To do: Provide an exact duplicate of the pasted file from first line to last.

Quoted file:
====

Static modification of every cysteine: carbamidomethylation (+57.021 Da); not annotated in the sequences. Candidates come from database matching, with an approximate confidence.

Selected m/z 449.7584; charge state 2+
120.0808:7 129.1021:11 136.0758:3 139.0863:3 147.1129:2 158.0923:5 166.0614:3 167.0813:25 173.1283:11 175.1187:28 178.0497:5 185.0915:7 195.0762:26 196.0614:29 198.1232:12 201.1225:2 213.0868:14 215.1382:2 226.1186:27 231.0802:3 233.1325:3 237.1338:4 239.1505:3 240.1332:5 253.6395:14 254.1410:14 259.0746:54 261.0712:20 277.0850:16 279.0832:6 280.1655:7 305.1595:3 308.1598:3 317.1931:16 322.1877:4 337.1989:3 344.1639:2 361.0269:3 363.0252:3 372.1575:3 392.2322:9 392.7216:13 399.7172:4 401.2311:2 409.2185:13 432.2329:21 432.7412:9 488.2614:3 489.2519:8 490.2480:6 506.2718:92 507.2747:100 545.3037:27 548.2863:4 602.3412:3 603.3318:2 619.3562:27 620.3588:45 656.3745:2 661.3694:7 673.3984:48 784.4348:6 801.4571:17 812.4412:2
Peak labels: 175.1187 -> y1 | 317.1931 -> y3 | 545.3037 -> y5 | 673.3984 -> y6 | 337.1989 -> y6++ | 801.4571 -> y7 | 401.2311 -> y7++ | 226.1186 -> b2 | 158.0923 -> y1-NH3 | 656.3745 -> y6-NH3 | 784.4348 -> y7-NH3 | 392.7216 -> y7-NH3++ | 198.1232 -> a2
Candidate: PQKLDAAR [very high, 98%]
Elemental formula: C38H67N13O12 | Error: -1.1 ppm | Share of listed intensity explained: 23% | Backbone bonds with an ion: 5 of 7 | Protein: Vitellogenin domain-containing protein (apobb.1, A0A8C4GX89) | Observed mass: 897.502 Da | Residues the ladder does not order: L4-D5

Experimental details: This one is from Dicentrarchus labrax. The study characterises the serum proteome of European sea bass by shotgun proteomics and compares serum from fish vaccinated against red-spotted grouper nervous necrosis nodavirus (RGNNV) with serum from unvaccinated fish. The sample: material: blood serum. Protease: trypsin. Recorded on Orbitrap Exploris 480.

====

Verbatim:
Static modification of every cysteine: carbamidomethylation (+57.021 Da); not annotated in the sequences. Candidates come from database matching, with an approximate confidence.

Selected m/z 449.7584; charge state 2+
120.0808:7 129.1021:11 136.0758:3 139.0863:3 147.1129:2 158.0923:5 166.0614:3 167.0813:25 173.1283:11 175.1187:28 178.0497:5 185.0915:7 195.0762:26 196.0614:29 198.1232:12 201.1225:2 213.0868:14 215.1382:2 226.1186:27 231.0802:3 233.1325:3 237.1338:4 239.1505:3 240.1332:5 253.6395:14 254.1410:14 259.0746:54 261.0712:20 277.0850:16 279.0832:6 280.1655:7 305.1595:3 308.1598:3 317.1931:16 322.1877:4 337.1989:3 344.1639:2 361.0269:3 363.0252:3 372.1575:3 392.2322:9 392.7216:13 399.7172:4 401.2311:2 409.2185:13 432.2329:21 432.7412:9 488.2614:3 489.2519:8 490.2480:6 506.2718:92 507.2747:100 545.3037:27 548.2863:4 602.3412:3 603.3318:2 619.3562:27 620.3588:45 656.3745:2 661.3694:7 673.3984:48 784.4348:6 801.4571:17 812.4412:2
Peak labels: 175.1187 -> y1 | 317.1931 -> y3 | 545.3037 -> y5 | 673.3984 -> y6 | 337.1989 -> y6++ | 801.4571 -> y7 | 401.2311 -> y7++ | 226.1186 -> b2 | 158.0923 -> y1-NH3 | 656.3745 -> y6-NH3 | 784.4348 -> y7-NH3 | 392.7216 -> y7-NH3++ | 198.1232 -> a2
Candidate: PQKLDAAR [very high, 98%]
Elemental formula: C38H67N13O12 | Error: -1.1 ppm | Share of listed intensity explained: 23% | Backbone bonds with an ion: 5 of 7 | Protein: Vitellogenin domain-containing protein (apobb.1, A0A8C4GX89) | Observed mass: 897.502 Da | Residues the ladder does not order: L4-D5

Experimental details: This one is from Dicentrarchus labrax. The study characterises the serum proteome of European sea bass by shotgun proteomics and compares serum from fish vaccinated against red-spotted grouper nervous necrosis nodavirus (RGNNV) with serum from unvaccinated fish. The sample: material: blood serum. Protease: trypsin. Recorded on Orbitrap Exploris 480.